- Noise from the rooftop that stretched late into the night.
Here is a sample of the public correspondence provided to commissioners prior to the hearing from three residents:
I live across the street on Crescent and I definitely oppose the hour extension. already the way they operate creates unnecessary noise especially during the weekend until midnight and more. I work long hours and when I come home I deserve to sleep without have to stay awake to listen to people shouting, laughing out loud, music at high volume. I do not have the luxury to party until the AM because I need to wake up to go to work and same goes for my husband….
I’m absolutely opposed to the rooftop extending their hours until 2:00 am on Friday though Saturday and 1:00 am from Sunday through Thursday, or having events that could last until 2:00 am on random days of the week….When the hotel has had loud music on the rooftop in the past, it’s so loud that I can’t even hear my own television. I’ve had to call them and ask them to turn the music down. It can just get louder and louder….Unless the hotel is willing to pay my rent I don’t think it’s fair to the residents in the area.
I oppose the extended hours permits for rooftop operations. Already as is, the noise created from the rooftop is impeding on important qualities of life – a good nights sleep….This hotel is too close to residences on Crescent Drive and because it’s rooftop operation, noise travels even further causing residences in this vicinity lack of peace and quiet we deserve during these hours as BH City residents.
Another resident provided the commission with a “music incident log” that includes dates and times when rooftop music was audible from the residential area. “The included music incident report lists well over 100 instances in which Hotel rooftop music was audible from my residence, which is approximately 85 yards from the Hotel rooftop,” the resident told the commissioners. “This is prima facie evidence that the Hotel has been in violation of its CUP numerous times.”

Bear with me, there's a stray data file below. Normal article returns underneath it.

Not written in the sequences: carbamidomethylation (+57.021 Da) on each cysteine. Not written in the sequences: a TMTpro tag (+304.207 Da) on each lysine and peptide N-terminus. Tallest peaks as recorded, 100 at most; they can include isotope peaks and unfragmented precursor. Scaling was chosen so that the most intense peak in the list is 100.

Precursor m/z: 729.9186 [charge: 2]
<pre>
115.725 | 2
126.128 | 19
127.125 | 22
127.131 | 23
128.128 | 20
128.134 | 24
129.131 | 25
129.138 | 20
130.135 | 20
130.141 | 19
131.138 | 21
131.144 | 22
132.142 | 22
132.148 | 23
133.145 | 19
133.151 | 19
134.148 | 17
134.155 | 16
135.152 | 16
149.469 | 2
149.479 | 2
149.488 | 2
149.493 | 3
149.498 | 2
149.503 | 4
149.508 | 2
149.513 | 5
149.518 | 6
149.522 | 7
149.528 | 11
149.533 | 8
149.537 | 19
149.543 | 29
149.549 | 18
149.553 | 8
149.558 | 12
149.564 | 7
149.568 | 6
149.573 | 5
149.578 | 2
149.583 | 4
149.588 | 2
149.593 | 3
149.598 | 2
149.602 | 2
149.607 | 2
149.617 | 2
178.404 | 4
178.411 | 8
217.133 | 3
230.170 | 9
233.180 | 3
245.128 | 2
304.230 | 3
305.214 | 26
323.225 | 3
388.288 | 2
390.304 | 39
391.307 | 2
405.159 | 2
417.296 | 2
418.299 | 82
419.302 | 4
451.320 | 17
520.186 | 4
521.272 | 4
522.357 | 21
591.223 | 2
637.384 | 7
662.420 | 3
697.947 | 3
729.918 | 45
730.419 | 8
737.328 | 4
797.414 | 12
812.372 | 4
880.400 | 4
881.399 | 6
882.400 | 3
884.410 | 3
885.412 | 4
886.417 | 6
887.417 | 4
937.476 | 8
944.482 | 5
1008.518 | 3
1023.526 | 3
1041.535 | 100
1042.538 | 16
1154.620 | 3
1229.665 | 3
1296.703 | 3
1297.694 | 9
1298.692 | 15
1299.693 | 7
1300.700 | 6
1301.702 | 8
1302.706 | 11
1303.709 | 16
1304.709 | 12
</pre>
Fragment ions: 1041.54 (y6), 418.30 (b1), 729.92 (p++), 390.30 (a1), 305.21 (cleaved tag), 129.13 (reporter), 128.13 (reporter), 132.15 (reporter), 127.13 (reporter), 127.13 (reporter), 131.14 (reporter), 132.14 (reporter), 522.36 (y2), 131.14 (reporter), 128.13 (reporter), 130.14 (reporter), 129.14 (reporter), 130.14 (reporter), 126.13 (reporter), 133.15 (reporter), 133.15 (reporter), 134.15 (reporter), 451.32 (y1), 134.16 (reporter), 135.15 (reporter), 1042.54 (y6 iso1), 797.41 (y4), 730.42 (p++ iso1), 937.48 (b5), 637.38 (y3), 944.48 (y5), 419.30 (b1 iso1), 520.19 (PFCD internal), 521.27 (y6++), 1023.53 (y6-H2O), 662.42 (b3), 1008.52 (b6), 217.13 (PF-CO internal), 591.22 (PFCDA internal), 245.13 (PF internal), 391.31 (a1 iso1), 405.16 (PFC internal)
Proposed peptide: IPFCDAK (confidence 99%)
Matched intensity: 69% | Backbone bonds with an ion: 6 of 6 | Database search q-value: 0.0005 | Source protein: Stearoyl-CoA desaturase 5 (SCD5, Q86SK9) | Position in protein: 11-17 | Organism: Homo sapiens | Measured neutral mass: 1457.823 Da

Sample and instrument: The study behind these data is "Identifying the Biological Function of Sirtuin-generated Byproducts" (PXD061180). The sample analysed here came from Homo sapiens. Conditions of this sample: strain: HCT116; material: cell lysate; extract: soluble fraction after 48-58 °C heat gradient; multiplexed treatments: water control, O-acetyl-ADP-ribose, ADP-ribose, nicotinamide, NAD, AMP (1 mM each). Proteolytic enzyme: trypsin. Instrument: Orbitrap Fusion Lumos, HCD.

The Planning Commission was also provided a letter from the city prosecutor letter sent to the hotel in 2019. “You are subject to immediate prosecution by this office in the Los Angeles Superior Court for misdemeanor offenses of the BHMC if you violate a condition in the future,” the prosecutor wrote. (The case was closed “without further action.”)
Sixty Hotel Frames the Issue
Sixty Hotel representatives presented their case to commissioners. District manager Michael Bridges said he had replaced hotel managers and the rooftop bar staff. And the hotel hired nighttime security to mitigate disturbances to neighbors and he even reached out to residents with his personal phone number. The hotel’s presentation was exactly what planning commissioners wanted to hear.
Bridges emphasized that he was working constructively with the community to address any problem and he didn’t want to appear to overreach in seeking permit renewals. “We’re not asking for anything different other than just to remain with the same conditions that we currently have and the extended hours that we currently have.”
At the hearing only two members of the public phoned-in a comment. One voiced opposition and recounted the experience of living adjacent to the hotel at 120 South Crescent — again voicing concern about impacts in the past. The second caller voiced support for renewing the permits. The hearing then proceeded to commissioner questions and deliberations.
Commissioners started with questions. Commissioner Demeter asked about music. Bridges answered: “Nothing is live — no DJs or instruments. It’s only playlists — not a pool party, not a nuisance.” Commissioner Licht was on the Planning Commission when the hotel’s permits were last renewed. “We gave you the [permit] and less than a month later came the first complaint.” Chair Ostroff also asked about complaints from the neighbors. “Getting six letters of the type that we got is a huge number…people basically wrote in and said that their lives are being adversely affected and we’ve got to get to the bottom of it.”
However Commissioner Hudnut noted that only four complaints from the neighbor’s detailed log concerned nighttime activities that were regulated by the Extended Hours Permit that was being discussed. “Noise before ten at night is something that those of us who live near hotels learn to live with.” Vice-Chair Gordon said, “I do think we have to be sensitive to both the needs of the businesses going forward, trying to claw their way out of Covid.”